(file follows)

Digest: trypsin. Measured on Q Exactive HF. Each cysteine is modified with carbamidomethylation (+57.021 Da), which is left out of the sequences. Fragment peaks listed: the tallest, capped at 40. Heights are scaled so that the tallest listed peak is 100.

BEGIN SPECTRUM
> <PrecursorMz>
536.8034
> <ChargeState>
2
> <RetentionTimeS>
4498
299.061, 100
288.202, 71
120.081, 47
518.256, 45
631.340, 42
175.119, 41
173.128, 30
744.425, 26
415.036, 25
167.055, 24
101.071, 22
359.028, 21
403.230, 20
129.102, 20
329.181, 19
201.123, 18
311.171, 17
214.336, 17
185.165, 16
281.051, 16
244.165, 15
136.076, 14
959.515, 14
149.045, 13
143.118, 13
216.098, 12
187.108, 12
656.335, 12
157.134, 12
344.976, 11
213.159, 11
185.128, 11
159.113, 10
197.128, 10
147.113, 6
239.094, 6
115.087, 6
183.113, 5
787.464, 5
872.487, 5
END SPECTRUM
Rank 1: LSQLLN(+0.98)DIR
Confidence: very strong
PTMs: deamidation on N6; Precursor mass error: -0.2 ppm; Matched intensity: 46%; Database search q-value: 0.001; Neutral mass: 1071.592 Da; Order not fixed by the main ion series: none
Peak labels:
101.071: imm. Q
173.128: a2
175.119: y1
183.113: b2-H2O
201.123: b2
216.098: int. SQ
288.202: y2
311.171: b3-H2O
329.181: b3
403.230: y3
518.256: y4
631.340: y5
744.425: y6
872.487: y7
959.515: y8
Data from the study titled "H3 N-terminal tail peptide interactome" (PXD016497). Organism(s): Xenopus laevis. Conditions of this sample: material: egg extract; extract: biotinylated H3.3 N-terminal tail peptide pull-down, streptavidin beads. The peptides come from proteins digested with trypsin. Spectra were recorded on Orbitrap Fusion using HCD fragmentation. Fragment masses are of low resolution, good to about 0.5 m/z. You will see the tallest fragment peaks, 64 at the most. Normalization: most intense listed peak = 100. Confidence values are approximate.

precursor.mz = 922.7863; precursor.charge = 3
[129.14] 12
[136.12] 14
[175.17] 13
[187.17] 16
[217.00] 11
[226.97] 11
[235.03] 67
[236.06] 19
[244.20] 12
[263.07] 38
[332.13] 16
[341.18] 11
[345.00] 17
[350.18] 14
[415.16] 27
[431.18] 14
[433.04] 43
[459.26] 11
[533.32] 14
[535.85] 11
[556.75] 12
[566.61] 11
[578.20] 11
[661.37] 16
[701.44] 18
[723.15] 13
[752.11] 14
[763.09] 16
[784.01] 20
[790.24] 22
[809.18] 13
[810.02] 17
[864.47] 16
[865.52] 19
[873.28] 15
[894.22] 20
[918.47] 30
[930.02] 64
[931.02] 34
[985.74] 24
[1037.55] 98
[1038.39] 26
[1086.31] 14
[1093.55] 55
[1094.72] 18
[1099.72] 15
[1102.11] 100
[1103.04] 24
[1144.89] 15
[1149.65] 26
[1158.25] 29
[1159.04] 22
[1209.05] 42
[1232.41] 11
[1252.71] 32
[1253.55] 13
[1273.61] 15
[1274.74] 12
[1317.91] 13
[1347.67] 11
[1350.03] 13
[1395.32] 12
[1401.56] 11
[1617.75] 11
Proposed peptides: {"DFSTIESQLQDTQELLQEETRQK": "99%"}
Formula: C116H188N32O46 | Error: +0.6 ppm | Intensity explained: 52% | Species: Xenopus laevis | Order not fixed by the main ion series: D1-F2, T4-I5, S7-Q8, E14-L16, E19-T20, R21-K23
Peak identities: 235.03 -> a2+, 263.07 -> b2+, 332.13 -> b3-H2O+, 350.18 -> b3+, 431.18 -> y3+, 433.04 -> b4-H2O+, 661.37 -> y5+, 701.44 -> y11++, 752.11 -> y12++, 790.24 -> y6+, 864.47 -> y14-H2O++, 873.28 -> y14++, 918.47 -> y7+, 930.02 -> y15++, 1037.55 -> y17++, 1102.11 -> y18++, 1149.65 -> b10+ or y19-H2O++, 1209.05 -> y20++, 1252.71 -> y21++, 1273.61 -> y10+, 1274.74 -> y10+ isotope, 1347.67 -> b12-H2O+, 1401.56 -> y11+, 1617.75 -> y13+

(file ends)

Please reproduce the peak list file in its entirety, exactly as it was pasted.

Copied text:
Digest: trypsin. Measured on Q Exactive HF. Each cysteine is modified with carbamidomethylation (+57.021 Da), which is left out of the sequences. Fragment peaks listed: the tallest, capped at 40. Heights are scaled so that the tallest listed peak is 100.

BEGIN SPECTRUM
> <PrecursorMz>
536.8034
> <ChargeState>
2
> <RetentionTimeS>
4498
299.061, 100
288.202, 71
120.081, 47
518.256, 45
631.340, 42
175.119, 41
173.128, 30
744.425, 26
415.036, 25
167.055, 24
101.071, 22
359.028, 21
403.230, 20
129.102, 20
329.181, 19
201.123, 18
311.171, 17
214.336, 17
185.165, 16
281.051, 16
244.165, 15
136.076, 14
959.515, 14
149.045, 13
143.118, 13
216.098, 12
187.108, 12
656.335, 12
157.134, 12
344.976, 11
213.159, 11
185.128, 11
159.113, 10
197.128, 10
147.113, 6
239.094, 6
115.087, 6
183.113, 5
787.464, 5
872.487, 5
END SPECTRUM
Rank 1: LSQLLN(+0.98)DIR
Confidence: very strong
PTMs: deamidation on N6; Precursor mass error: -0.2 ppm; Matched intensity: 46%; Database search q-value: 0.001; Neutral mass: 1071.592 Da; Order not fixed by the main ion series: none
Peak labels:
101.071: imm. Q
173.128: a2
175.119: y1
183.113: b2-H2O
201.123: b2
216.098: int. SQ
288.202: y2
311.171: b3-H2O
329.181: b3
403.230: y3
518.256: y4
631.340: y5
744.425: y6
872.487: y7
959.515: y8
Data from the study titled "H3 N-terminal tail peptide interactome" (PXD016497). Organism(s): Xenopus laevis. Conditions of this sample: material: egg extract; extract: biotinylated H3.3 N-terminal tail peptide pull-down, streptavidin beads. The peptides come from proteins digested with trypsin. Spectra were recorded on Orbitrap Fusion using HCD fragmentation. Fragment masses are of low resolution, good to about 0.5 m/z. You will see the tallest fragment peaks, 64 at the most. Normalization: most intense listed peak = 100. Confidence values are approximate.

precursor.mz = 922.7863; precursor.charge = 3
[129.14] 12
[136.12] 14
[175.17] 13
[187.17] 16
[217.00] 11
[226.97] 11
[235.03] 67
[236.06] 19
[244.20] 12
[263.07] 38
[332.13] 16
[341.18] 11
[345.00] 17
[350.18] 14
[415.16] 27
[431.18] 14
[433.04] 43
[459.26] 11
[533.32] 14
[535.85] 11
[556.75] 12
[566.61] 11
[578.20] 11
[661.37] 16
[701.44] 18
[723.15] 13
[752.11] 14
[763.09] 16
[784.01] 20
[790.24] 22
[809.18] 13
[810.02] 17
[864.47] 16
[865.52] 19
[873.28] 15
[894.22] 20
[918.47] 30
[930.02] 64
[931.02] 34
[985.74] 24
[1037.55] 98
[1038.39] 26
[1086.31] 14
[1093.55] 55
[1094.72] 18
[1099.72] 15
[1102.11] 100
[1103.04] 24
[1144.89] 15
[1149.65] 26
[1158.25] 29
[1159.04] 22
[1209.05] 42
[1232.41] 11
[1252.71] 32
[1253.55] 13
[1273.61] 15
[1274.74] 12
[1317.91] 13
[1347.67] 11
[1350.03] 13
[1395.32] 12
[1401.56] 11
[1617.75] 11
Proposed peptides: {"DFSTIESQLQDTQELLQEETRQK": "99%"}
Formula: C116H188N32O46 | Error: +0.6 ppm | Intensity explained: 52% | Species: Xenopus laevis | Order not fixed by the main ion series: D1-F2, T4-I5, S7-Q8, E14-L16, E19-T20, R21-K23
Peak identities: 235.03 -> a2+, 263.07 -> b2+, 332.13 -> b3-H2O+, 350.18 -> b3+, 431.18 -> y3+, 433.04 -> b4-H2O+, 661.37 -> y5+, 701.44 -> y11++, 752.11 -> y12++, 790.24 -> y6+, 864.47 -> y14-H2O++, 873.28 -> y14++, 918.47 -> y7+, 930.02 -> y15++, 1037.55 -> y17++, 1102.11 -> y18++, 1149.65 -> b10+ or y19-H2O++, 1209.05 -> y20++, 1252.71 -> y21++, 1273.61 -> y10+, 1274.74 -> y10+ isotope, 1347.67 -> b12-H2O+, 1401.56 -> y11+, 1617.75 -> y13+